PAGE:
Particular attention needs to be taken when looking after electric scooters with suspension. It may be susceptible to water ingress and subsequent corrosion in a way that the electrical components are not. This will not cause catastrophic failure but could reduce the performance of the suspension, making it less smooth and noisy. Check the user manual for maintenance advice. We plan on looking at taking care of electric scooter suspension in a separate article.
Questions about using electric scooters in the wet
Can you use electric scooters in the rain?
This answer depends upon a few factors. Firstly the scooter IP rating. We would recommend a minimum rating of IP55 / IPX5 to use in the rain with some confidence. Unfortunately most electric scooters have a lower rating than this, usually IP54. In this case we would recommend avoiding prolonged use in the wet. Each the individual scooter manufacturer will have guidance for use in the wet which tends to be on the cautious side.
Ultimately the decision relies on the rider to making a sensible judgement on the specific scenario. Occasional use in light rain is very different to regular extended use in heavy rain. In truth, most electric scooters with an IP54 rating will survive occasional use in wet conditions, even though manufacturers typically advise against it. The popular Xiaomi M365 is IP54 rated and the manufacture does not recommend it is used in the wet. However, there are few reports of issues from water ingress despite widespread use of this scooter in the wet. Just be aware that damaged caused this will probably not be covered by your warranty.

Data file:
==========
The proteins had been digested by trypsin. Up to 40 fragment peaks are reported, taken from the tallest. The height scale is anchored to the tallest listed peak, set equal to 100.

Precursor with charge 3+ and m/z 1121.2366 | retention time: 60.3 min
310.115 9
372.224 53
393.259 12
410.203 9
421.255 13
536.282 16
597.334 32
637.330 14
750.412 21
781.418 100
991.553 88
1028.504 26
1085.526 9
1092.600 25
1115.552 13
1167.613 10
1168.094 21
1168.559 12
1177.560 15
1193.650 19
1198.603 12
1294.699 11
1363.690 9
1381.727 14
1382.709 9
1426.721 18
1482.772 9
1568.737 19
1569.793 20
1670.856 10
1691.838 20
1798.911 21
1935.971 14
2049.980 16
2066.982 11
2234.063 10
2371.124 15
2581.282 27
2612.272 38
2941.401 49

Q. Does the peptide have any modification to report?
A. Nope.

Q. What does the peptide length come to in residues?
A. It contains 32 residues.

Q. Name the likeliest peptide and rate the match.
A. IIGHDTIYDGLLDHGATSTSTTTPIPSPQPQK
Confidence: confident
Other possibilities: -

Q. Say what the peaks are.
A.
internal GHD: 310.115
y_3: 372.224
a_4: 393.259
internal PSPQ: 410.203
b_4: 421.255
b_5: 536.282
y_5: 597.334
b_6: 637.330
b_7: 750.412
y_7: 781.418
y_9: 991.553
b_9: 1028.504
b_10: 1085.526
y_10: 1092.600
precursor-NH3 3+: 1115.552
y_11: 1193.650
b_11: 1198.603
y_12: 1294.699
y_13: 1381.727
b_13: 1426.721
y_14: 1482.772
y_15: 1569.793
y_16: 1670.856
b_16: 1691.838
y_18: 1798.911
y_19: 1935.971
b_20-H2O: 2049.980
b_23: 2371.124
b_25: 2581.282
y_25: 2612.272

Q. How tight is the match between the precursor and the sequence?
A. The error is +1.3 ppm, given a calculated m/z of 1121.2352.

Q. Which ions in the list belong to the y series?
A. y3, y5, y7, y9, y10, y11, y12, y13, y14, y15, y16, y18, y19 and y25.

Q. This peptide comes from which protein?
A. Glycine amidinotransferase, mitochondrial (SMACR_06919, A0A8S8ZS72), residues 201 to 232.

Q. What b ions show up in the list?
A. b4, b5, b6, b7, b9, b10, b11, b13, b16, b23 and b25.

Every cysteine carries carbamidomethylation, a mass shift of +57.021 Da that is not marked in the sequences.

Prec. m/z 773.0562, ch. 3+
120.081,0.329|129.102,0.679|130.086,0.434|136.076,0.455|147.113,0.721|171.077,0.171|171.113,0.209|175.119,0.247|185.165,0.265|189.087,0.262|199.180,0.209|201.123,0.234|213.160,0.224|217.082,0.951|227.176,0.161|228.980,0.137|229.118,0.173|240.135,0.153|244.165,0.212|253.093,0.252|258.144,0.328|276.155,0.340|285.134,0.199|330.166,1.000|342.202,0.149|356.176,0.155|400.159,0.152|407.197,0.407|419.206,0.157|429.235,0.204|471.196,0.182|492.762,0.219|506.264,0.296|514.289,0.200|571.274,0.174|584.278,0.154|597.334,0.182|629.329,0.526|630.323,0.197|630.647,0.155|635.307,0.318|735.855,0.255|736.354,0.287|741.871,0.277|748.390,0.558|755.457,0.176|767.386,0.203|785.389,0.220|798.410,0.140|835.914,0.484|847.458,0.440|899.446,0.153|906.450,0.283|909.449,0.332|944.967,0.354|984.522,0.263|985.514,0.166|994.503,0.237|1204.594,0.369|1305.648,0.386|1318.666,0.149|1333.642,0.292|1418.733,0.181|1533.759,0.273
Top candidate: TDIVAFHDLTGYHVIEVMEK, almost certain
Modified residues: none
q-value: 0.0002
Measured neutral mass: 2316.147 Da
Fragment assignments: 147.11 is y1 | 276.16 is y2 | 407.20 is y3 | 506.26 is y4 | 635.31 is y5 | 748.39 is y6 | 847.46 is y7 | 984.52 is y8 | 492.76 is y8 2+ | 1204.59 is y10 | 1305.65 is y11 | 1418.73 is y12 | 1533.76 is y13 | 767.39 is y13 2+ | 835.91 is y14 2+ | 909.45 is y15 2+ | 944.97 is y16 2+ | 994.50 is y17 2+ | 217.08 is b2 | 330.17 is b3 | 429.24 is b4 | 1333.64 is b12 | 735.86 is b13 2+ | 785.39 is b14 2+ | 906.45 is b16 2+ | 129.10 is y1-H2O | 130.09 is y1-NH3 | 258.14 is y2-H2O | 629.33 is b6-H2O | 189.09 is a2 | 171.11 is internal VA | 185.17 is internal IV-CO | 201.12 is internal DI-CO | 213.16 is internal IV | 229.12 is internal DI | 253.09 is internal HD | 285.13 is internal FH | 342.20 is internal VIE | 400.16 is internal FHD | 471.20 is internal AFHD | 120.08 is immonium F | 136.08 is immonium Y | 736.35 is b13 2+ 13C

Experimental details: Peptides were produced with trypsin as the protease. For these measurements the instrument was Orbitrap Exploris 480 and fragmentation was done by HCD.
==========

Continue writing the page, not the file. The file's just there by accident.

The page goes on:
How do i make my electric scooter waterproof?
Some people have reported using silicone sealants (similar to those used in bathrooms) to help make their electric scooter waterproof. This strategy may help reduce risk of water damage in some cases. However, it does require knowledge of the areas most susceptible to water ingress which is not always obvious. It is a reasonable strategy to reduce risk of water damage but certainly no guarantee.
There may be specific advice associated with individual scooter models on how to modify the scooter to improve water resistance. However, this is also no guarantee of protection. If you do plan on using your electric scooter in the wet, you should at the very least look for one with an IPX4 rating, but ideally one with an IPX5 or higher.
Can you wash an electric scooter?
You certainly can wash an electric scooter. But the amount of water you can expose the scooter to depends on its IP rating. If the scooter does not have an IP rating, it is recommended to just use a wet cloth. If it has a IP rating of IP54 or IP55, it should be able to withstand some limited low pressure water (for example to wet or rinse certain parts). If it has a rating of IP56 or higher, it should be able to withstand gentle spray from a hose.
The other factor to consider is the part of the scooter being washed. If it is nowhere near electrical components then you can be less cautious. Just be aware that if the brakes have become wet during washing, this may significantly impact braking performance until they dry.
How do I store my electric scooter for winter?
Electric scooters should be stored in sheltered dry conditions. Exact storage location depends on the climate where you live, but in most countries a garage, garden shed, store cupboard or basement would be ideal. Electric scooters usually fold up sufficiently small to be suitable for storing in smaller outdoor storage
Ideal temperature for storing a lithium-ion battery (the battery found in the majority of electric scooters) is 15 °C / 59 °F (the temperature of a cool indoor room). However, these batteries are relatively tolerant of much lower storage temperatures (down to -20 °C), but should not be stored in high temperature places (ideally no higher than 25 °C).